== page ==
Saturday, April 20, 2019

Day 4 - Germany

I hurt my left foot when I tripped and fell on the way out of the hotel restaurant after breakfast this morning.

In panic mode, negative thoughts swirled around my head. I couldn't believe that this tour of a lifetime that I had put on the back burner for 27 years culminated to this! Despaired at the situation, I was on the brink of tears.

Although I was insured for this trip, I decided against seeing a doctor for two reasons:

1. The  hubs and Rodney would have to remain behind in Switzerland with me, while the rest of the group would proceed to Germany without us. As we did not know the extent of my injury or how long it would take to get my foot fixed, it would be terribly unfair to expect the rest of the group to wait indefinitely for us. This was a very compact tour (5 countries in 8 days) and a delay would disrupt the entire schedule and itinerary.

2. We would have to find our own way to rejoin the group in Germany or whichever country they may be by then.

No, I was not going to miss out on any part of this tour that I had dreamed of all of my life. I didn't fly halfway around the world for nothing. Enduring the pain, I assured everyone that I was fine and limped my way to the coach with The Hubs and Rodney as my crutches.

Pain or rain... Germany, here I come!

Isn't it amazing how adrenaline can make one almost invincible!?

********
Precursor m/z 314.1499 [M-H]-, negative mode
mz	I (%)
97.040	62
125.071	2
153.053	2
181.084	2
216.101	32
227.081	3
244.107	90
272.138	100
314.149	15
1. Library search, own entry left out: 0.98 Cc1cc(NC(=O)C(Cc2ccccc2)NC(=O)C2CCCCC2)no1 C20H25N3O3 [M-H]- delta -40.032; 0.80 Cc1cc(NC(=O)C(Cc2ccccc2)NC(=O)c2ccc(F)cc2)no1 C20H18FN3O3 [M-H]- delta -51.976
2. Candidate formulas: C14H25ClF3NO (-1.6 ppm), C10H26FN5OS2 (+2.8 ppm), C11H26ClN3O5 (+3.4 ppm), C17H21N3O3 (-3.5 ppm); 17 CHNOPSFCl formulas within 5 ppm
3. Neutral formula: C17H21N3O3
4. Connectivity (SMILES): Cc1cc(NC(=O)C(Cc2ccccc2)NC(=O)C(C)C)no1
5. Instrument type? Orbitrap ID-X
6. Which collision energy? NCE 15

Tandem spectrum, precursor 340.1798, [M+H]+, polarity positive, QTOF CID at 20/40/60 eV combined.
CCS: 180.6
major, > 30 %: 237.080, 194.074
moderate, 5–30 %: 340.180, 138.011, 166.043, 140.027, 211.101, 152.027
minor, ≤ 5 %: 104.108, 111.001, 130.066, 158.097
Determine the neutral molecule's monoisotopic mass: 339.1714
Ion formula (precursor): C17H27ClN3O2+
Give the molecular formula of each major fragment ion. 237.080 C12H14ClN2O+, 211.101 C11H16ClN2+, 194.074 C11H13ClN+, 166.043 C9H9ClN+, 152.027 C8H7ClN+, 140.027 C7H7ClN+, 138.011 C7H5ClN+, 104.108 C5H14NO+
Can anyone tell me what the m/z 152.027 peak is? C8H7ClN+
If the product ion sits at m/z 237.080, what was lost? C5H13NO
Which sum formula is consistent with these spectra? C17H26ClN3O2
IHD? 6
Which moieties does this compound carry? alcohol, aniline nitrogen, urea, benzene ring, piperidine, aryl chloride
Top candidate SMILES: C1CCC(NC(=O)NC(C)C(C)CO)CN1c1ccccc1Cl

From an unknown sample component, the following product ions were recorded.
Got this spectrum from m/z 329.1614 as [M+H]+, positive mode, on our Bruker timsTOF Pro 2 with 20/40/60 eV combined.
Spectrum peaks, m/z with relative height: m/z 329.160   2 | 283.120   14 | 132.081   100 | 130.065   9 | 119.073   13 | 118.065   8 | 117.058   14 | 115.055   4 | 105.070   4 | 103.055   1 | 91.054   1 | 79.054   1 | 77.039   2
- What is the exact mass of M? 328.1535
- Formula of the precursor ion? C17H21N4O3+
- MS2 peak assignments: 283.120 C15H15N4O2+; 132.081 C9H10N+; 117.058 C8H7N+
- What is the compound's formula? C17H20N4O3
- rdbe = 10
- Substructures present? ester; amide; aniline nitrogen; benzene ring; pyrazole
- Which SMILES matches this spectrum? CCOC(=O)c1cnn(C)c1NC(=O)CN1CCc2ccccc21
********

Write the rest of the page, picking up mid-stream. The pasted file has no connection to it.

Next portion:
Luckily for me, the Rhine Falls was an hour's drive from Zurich so I had time to rest my poor throbbing foot.

As soon as we reached SchlossLaufen, we could hear the thunderous tumbling and rumbling of Europe's largest falls.

Then, as the full expanse of the falls unfurled before us, our jaws dropped....

We were spellbound!

The teal water...the azure sky... the white's hard to describe the mesmeric blue vista.

There are some things you just can't capture in a photo. A frozen snapshot couldn't possibly do justice to what we had witnessed.

Here's a video of the falls taken with a drone by Youtuber schrägoben

I had to hobble all the way down this path from the top where our coach was parked so I could get a closer view of the falls.

Every step was worth the pain!

After SchlossLaufen, we crossed the border to Germany and arrived in Titisee, in the southern Black Forest in Baden-Württemberg.

On the way to Titisee we were told that the Black Forest is really dark green and not black! Its dense fir population  makes it appear almost black  from a distance, hence the name Black Forest.

The forest where tales are spun: sinister, fanciful, mysterious, mythical...

Our tour in Titisee began in Drubba Shopping, a quaint place where we were given a briefing of how cuckoo clocks are made.

Cuckoo clocks galore!
There are clocks for every taste, and budget. Back in Malaysia, I could buy a brand new car for the price of some of these!

The  mechanism in a cuckoo clock works in tandem with its melody and automata : moving trains, dancing figurines, water wheels, even wives beating up husbands!

My favourite was the Romeo and Juliet cuckoo clock.

The cute little door opens up, the cuckoo bird looks out and cuckoos out the hour.  Once the cuckoo has finished, Romeo climbs up the ladder to reach his Juliet, only to fall back down again as Mr. Capulet threatens him with his hay fork. Dancing figures also turn to the sound of music.